Welcome to this month's briefing for HR teams and in-house employment counsel – bringing you this month’s employment law highlights in an easy-to-read package.

“Without prejudice”

The majority of employment disputes end in settlement. Parties typically negotiate those settlements in “without prejudice” discussions, so that anything said cannot be referred to in any subsequent tribunal proceedings, should the negotiations prove unsuccessful. This extremely useful rule of evidence, akin to legal professional privilege, allows parties to negotiate freely and put their cards on the table. It does, however, have limits – the most important of which is the rule that without prejudice cannot be used to cloak “unambiguous impropriety”. This label usually means such obviously improper activity as bribery, perjury, blackmail, threats and so on. Importantly for employment and HR professionals, it also means that any discriminatory acts will be admissible in evidence and not shielded by the without prejudice rule. A recent Employment Appeal Tribunal (EAT) decision has examined the fine line between making allegations that are entirely unsupported by any evidence whatsoever – which would be unambiguously improper – and making exaggerated or implausible or disingenuous claims for which there is some evidence – which could still be without prejudice. In this case, the employee had copied her grievance, which included some information about the company and her colleagues, to her personal email address and blind-copied some of it to her husband. She said this was in order to have copies that she could later use in any claim. The employer’s initial response was to ask her to delete the emails, reminding her that strictly speaking that was a breach of the data privacy policy.

Negotiations then began, and solicitors for the employer wrote without prejudice, suggesting that the employee might have committed a criminal offence in sending the emails in question, might have breached her FCA regulated status obligations, and might have committed gross misconduct. This was obviously designed to drive her towards accepting the settlement offer on the table. The EAT concluded that the letter was (just about) on the acceptable side of the line. The employee’s actions could potentially be characterised in the way the solicitors’ letter described them, so even through there exaggeration, there was not impropriety.

The key take-away is that clients and their lawyers should carefully consider the content and tone of without prejudice communications to ensure these are appropriate and proper.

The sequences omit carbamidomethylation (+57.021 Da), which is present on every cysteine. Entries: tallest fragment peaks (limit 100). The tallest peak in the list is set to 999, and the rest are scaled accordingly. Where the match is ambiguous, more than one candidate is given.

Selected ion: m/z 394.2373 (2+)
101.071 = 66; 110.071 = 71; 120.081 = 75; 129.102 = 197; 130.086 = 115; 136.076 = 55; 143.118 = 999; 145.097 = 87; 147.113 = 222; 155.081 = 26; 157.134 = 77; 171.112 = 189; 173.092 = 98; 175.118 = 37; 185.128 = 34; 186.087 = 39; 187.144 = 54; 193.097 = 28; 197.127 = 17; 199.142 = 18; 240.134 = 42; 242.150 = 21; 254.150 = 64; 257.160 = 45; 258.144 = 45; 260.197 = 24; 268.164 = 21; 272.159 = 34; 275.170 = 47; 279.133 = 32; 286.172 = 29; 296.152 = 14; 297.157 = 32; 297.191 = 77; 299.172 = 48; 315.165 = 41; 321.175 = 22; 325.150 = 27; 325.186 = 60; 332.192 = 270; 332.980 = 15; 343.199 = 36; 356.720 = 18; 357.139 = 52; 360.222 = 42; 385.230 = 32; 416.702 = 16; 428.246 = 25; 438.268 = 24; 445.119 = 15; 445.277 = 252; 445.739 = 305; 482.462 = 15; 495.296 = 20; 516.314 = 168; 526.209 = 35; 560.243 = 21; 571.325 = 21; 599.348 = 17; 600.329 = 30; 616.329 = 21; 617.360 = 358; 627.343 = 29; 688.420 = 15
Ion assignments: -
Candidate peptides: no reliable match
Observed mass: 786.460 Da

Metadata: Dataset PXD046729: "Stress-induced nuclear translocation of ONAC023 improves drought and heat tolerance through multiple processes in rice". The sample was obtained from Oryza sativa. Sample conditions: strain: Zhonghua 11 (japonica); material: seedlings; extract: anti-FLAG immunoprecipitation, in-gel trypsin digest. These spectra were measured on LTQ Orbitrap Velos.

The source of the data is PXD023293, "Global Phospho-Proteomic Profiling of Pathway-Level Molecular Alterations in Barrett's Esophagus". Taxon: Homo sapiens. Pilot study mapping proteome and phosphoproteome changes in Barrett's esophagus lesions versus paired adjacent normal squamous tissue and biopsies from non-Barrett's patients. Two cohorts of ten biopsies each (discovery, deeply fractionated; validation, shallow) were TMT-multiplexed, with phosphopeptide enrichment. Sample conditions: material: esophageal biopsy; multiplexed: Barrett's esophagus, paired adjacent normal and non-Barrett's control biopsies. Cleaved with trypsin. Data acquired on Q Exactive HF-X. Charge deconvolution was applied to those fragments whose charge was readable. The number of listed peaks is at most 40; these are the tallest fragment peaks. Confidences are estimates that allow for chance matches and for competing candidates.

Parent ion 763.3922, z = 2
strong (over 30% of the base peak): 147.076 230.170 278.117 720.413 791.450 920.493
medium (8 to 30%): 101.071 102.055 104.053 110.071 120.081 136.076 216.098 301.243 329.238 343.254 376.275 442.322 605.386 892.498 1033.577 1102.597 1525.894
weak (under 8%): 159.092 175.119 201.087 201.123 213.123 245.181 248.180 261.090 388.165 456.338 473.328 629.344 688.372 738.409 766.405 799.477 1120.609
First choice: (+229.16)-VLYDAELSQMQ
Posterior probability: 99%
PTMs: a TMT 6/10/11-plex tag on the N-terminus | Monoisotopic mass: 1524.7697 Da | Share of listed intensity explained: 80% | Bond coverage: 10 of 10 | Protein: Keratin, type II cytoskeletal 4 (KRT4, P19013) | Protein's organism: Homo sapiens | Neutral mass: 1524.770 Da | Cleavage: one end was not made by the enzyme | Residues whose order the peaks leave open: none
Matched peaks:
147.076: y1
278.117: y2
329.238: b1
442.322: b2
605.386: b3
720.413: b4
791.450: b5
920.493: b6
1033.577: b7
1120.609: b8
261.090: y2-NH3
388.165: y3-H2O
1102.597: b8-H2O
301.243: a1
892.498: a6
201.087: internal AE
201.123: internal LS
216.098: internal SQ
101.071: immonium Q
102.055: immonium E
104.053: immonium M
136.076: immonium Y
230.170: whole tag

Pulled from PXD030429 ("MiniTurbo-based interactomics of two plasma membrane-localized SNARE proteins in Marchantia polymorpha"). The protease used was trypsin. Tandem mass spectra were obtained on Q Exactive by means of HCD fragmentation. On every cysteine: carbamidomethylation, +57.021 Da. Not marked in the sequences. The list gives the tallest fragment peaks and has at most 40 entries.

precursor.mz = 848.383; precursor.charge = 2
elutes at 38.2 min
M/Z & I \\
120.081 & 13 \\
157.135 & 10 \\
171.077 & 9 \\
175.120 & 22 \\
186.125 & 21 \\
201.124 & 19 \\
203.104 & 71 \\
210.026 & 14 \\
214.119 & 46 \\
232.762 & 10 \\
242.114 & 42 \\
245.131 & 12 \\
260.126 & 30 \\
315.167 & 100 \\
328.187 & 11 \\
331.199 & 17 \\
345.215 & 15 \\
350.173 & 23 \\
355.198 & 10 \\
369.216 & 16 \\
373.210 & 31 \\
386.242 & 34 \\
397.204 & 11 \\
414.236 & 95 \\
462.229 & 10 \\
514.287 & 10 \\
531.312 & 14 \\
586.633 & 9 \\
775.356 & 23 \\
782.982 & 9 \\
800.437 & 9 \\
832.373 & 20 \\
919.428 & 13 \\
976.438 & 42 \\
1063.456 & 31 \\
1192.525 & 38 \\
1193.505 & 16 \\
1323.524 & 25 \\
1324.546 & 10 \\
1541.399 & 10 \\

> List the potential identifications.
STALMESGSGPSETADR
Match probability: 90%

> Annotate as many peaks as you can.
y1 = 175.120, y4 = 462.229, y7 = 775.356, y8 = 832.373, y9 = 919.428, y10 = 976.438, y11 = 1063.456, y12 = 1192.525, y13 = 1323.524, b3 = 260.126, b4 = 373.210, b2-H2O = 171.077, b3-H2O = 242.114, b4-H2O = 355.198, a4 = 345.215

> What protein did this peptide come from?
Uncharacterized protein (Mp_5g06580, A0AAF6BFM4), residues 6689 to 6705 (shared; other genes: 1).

Post-termination restrictions

Many clients will include post-termination restrictions, or restrictive covenants, in their employment contracts, particularly for senior management. These will typically prohibit an employee from working for a competitor, going after clients, and/or poaching staff for a defined period after the end of their employment. In conjunction with any garden leave provisions, this creates a period “out of the market” in which the employer can seek to shore up its client base, retain its key employees, and protect its confidential information. The concept of a defined period is critical, as the courts will look carefully at the scope and extent of any restriction, and will only enforce a provision that goes no further than is reasonable to protect the employer’s legitimate interests. One side-effect of that basic principle is that clients should act quickly if they discover a breach – any tardiness may endanger their position, particularly if the restricted period is relatively short.

In a recent case, the Court of Appeal ruled that although a 12-month non-compete covenant was enforceable on the face of it, the employer’s delay in taking action meant that the balance of convenience favoured not granting an injunction. Here, the employee had joined a competitor on 1 September 2021. The employer discovered this the next day, but chose not to write a letter before action until 20 September, and not to start proceedings until 21 October. The employee had therefore been working in his new role for two months by the time the High Court came to hear the case. The Court of Appeal described this timetable as “stately”, criticising the employer for not having acted more expeditiously so that the courts can intervene before any lasting damage has been done.

Clients who are concerned that employees may be about to breach their restrictive covenants should seek legal advice as a matter of urgency.